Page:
In the case of visiting the Statue of Liberty, I’d say that either way is fine. Here are the benefits of both.
Benefits of booking a Statue of Liberty tour
- It’s so much easier – you’ll save yourself a lot of time and stress, especially working out the best timing – your tour guide will give you a meeting time, that’s it.
- You get an expert guide to share the history and fun facts about the Statue of Liberty.
- Although it costs more than booking it yourself, it’s still very affordable (most guided tours are around $60)
- Tickets sell out fast – booking onto a tour can be a good last-minute option
Benefits of visiting the Statue of Liberty without a tour
- It’s cheaper.
- You can wander at your own pace.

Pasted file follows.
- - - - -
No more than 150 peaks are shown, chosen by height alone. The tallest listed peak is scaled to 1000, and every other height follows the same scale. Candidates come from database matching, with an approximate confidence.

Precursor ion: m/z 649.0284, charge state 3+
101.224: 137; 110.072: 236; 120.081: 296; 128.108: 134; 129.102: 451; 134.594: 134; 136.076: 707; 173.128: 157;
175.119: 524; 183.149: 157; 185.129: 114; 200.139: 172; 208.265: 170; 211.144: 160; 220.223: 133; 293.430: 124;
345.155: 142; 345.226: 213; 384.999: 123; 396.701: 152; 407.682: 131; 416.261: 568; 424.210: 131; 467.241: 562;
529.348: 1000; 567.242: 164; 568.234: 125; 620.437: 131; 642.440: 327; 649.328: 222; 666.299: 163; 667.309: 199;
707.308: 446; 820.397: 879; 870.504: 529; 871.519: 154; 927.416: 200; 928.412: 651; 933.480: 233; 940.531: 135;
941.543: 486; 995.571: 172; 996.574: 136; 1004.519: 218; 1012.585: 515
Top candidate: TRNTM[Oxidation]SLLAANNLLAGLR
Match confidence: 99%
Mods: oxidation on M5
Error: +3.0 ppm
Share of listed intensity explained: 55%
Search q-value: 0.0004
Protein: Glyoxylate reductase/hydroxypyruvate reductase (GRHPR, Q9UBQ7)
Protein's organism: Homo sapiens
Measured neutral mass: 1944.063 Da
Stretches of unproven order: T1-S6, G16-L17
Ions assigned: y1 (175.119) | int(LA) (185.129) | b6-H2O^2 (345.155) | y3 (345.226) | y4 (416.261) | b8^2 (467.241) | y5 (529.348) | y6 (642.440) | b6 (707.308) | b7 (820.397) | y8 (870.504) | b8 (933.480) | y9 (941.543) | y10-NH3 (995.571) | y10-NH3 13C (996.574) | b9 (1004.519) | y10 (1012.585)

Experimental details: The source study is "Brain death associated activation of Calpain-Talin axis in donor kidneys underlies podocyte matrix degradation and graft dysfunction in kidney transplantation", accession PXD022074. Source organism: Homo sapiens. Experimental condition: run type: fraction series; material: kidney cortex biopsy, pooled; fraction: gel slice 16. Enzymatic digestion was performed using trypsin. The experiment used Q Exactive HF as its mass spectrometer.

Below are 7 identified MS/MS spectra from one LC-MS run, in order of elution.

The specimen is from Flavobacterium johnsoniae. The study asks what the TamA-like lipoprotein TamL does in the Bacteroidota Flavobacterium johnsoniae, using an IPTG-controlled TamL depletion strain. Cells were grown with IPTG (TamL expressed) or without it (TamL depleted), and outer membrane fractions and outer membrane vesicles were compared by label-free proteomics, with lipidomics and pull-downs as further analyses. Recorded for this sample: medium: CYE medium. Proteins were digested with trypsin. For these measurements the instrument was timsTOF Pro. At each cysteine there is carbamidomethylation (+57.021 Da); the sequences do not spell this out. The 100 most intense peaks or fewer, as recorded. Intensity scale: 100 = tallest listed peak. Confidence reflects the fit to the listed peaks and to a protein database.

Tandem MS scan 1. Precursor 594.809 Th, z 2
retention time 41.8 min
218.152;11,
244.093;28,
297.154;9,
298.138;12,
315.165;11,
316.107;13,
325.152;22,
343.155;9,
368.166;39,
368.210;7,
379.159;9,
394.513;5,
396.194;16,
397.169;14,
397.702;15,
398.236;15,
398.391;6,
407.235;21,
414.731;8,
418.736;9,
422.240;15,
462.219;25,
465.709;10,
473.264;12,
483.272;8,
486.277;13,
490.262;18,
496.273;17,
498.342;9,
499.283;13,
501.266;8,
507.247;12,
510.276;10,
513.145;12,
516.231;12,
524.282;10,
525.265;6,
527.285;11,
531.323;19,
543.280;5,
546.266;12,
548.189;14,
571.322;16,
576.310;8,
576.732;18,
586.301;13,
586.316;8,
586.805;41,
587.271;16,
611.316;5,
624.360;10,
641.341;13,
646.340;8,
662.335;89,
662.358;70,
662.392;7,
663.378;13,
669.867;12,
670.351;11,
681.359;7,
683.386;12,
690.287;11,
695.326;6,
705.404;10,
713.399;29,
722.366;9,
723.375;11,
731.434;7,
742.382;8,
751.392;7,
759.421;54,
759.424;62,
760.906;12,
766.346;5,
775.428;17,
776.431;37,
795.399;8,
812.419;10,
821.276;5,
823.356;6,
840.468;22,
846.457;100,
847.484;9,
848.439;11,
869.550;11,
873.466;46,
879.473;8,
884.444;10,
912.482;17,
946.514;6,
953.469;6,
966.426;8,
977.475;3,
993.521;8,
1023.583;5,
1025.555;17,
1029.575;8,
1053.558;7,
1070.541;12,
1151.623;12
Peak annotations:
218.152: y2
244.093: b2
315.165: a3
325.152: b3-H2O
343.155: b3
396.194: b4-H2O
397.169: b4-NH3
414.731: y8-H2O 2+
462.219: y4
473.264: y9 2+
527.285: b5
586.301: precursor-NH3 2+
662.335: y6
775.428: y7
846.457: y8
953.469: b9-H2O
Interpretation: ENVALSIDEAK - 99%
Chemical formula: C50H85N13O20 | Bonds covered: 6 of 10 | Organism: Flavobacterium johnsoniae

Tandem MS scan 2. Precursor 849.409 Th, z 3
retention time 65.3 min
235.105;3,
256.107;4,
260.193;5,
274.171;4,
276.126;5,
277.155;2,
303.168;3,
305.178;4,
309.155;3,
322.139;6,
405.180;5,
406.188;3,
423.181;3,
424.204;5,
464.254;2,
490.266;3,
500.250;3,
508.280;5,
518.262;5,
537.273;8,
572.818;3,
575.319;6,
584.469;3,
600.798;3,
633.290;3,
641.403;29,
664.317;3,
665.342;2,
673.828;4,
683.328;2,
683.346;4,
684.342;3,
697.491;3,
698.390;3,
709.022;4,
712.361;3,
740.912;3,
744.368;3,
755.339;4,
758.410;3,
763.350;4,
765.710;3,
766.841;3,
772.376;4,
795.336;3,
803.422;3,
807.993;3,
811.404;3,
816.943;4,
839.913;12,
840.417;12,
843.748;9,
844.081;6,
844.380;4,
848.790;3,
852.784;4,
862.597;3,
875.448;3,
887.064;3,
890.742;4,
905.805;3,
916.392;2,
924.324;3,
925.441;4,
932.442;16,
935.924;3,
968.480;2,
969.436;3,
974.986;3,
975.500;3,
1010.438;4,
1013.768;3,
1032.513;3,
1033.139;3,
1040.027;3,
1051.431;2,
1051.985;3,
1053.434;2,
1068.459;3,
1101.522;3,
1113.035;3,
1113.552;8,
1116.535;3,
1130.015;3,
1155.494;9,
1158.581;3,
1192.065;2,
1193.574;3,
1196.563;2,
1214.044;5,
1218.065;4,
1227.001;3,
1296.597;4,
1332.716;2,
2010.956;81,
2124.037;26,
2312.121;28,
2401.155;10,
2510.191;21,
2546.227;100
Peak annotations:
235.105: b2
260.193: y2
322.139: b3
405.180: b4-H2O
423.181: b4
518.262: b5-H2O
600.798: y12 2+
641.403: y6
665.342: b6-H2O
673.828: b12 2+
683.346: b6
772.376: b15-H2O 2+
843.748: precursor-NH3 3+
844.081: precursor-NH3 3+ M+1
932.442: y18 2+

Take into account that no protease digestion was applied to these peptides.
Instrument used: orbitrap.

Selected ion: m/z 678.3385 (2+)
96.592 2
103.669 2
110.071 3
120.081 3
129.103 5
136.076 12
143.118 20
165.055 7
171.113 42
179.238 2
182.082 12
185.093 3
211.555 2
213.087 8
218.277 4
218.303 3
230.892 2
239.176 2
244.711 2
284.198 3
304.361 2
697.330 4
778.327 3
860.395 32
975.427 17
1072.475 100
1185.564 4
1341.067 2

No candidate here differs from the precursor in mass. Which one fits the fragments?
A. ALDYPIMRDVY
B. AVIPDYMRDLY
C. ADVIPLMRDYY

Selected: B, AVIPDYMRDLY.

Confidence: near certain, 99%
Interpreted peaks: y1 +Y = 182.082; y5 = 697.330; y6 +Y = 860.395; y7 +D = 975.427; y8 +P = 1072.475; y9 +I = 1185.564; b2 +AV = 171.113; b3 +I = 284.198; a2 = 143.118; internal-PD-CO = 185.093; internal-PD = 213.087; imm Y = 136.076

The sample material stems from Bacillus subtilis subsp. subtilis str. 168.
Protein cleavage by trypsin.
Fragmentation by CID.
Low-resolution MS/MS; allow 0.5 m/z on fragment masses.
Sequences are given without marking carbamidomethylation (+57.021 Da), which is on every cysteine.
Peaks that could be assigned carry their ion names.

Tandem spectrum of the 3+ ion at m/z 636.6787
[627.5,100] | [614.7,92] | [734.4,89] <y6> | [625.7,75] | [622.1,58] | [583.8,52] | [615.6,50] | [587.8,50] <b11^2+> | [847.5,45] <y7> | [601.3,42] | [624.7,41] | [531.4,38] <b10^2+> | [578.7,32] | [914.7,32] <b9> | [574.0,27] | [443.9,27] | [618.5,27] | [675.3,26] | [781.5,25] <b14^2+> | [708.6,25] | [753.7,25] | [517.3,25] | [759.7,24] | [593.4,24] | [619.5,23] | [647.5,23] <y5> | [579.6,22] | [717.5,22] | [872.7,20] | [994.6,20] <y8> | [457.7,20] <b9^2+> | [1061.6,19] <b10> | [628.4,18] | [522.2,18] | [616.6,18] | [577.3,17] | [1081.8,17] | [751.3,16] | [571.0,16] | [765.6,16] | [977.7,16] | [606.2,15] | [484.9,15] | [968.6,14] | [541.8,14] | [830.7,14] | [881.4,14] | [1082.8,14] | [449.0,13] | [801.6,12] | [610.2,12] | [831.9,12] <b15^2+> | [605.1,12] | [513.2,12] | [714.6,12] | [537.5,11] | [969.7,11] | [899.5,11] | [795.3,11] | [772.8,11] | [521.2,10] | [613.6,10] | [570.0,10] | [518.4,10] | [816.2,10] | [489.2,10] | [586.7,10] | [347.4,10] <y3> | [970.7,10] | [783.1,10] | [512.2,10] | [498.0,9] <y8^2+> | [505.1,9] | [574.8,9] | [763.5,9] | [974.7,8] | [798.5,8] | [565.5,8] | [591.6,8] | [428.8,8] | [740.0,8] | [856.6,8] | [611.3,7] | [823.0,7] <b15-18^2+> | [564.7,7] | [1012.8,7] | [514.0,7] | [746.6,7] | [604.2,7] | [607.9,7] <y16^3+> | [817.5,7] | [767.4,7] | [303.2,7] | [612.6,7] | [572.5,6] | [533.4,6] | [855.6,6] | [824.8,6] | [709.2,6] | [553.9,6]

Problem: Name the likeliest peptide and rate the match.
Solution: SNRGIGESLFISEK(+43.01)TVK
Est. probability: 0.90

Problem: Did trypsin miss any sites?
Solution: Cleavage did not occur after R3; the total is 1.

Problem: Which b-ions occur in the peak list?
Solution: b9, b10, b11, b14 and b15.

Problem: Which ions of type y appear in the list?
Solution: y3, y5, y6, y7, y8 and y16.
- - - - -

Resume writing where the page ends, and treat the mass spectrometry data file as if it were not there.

- With my instructions below on how to get tickets and get around the islands, I have everything you need in this article to create your own Statue of Liberty tour.
- When you get to Liberty Island there is a superb free Ranger tour you can join (details below) that gives even the nerdiest of visitors (puts hand up) the facts and figures they need.
However, for those who would prefer to keep their visit as easy as possible from the outset, there are also a number of highly-rated guided tours on offer.
Statue of Liberty Tickets: Standard, Pedestal or Crown Access?
I was so lucky those arrows were flying past when I took this pic 🙂
All tickets and guided tours categorise tickets according to whether you get Standard, Pedastal or Crown access. Here I explain the difference to help you decide which Statue of Liberty tickets to reserve.